The grounds were quiet that morning. The graves, fourteen in all, and whitewashed, yielded no secrets. They lay much as they had at their moment of discovery in early January, 1979. They lay in state, last forlorn victims of the Khmer Rouge, as the latter were being driven out by Vietnamese liberation forces.
To my left was the A-block, one of four concrete structures, each three storeys tall. To my right, the trees swayed gently, oblivious of all they gave shade to. I was at the former Security Prison 21, or S-21, the place known locally as Tuol Sleng, or ‘Hill of the Poisonous Trees’. It was a place that offered, since that grey morning in 1979, unwanted proof of human depravity.
Why I had come was a question I had no immediate answer to. Sight-seeing trips do not highlight trips to genocide museums, after all. Outside, life in the rest of Phnom Penh rolled on under an October sun. Inside, there was only silence broken by footfalls of the few who had entered with me.
Before the museum entrance stood a board listing, in English and Khmer, the security regulations all prisoners had to follow during their incarceration. Translated imperfectly, they still held power to shock:
1. You must answer accordingly to my question. Don’t turn them away.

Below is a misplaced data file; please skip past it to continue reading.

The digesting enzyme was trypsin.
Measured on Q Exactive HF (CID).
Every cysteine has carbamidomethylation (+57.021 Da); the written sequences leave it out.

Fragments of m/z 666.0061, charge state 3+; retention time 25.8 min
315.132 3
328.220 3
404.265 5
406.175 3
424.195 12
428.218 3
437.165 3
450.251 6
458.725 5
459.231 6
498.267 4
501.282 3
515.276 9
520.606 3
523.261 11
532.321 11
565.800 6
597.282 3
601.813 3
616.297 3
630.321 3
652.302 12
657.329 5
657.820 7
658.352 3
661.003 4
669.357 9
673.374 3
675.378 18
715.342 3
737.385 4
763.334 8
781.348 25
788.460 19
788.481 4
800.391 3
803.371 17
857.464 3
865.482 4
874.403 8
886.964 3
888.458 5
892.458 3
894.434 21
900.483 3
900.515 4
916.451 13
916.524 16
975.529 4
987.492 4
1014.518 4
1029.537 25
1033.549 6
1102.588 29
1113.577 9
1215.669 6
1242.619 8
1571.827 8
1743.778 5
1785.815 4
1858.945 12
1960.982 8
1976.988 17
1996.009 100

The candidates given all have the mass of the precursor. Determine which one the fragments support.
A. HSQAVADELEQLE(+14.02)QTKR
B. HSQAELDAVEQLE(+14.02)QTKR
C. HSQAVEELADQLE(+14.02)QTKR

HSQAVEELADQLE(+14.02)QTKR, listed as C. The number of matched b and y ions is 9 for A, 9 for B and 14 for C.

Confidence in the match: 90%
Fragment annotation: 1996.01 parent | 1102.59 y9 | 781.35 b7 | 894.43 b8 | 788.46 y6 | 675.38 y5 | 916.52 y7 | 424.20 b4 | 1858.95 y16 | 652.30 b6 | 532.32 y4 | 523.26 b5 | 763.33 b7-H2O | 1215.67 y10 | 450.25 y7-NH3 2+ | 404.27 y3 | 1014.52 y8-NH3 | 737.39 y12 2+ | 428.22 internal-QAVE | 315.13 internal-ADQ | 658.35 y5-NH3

2. Don’t try to hide the facts by making pretexts this and that, you are strictly prohibited to contest me.
3. Don’t be a fool for you are a chap who dare to thwart the revolution.
4. You must immediately answer my questions without wasting time to reflect.
5. Don’t tell me either about your immoralities or the essence of the revolution.
6. While getting lashes or electrification you must not cry at all.
7. Do nothing, sit still and wait for my orders. If there is no order, keep quiet. When I ask you to do something, you must do it right away without protesting.
8. Don’t make pretext about Kampuchea Krom in order to hide your secret or traitor.
9. If you don’t follow all the above rules, you shall get many many lashes of electric wire.
10. If you disobey any point of my regulations you shall get either ten lashes or five shocks of electric discharge.
It must have taken malignant forces of great strength to transform Tuol Svay Prey High School into the Tuol Sleng Genocide Museum. Forces that led to the replacing of tables and chairs with rusting bed frames and dried bloodstains. Forces that led to the replacing of blackboards with enlarged photographs of mutilated corpses chained to their beds. The photographs had been clicked by the Vietnamese on arrival. In an era of violent videogames and electronic bloodlust, they still induced gasps, and shivers down spines.
At the end of the first A-block corridor were dusty stairways leading to higher floors, more classroom-cells. Each of these detention rooms had held up to 100 prisoners, all shackled in irons for days, waiting only for release in the bloody furrows of the Khmer Rouge killing fields.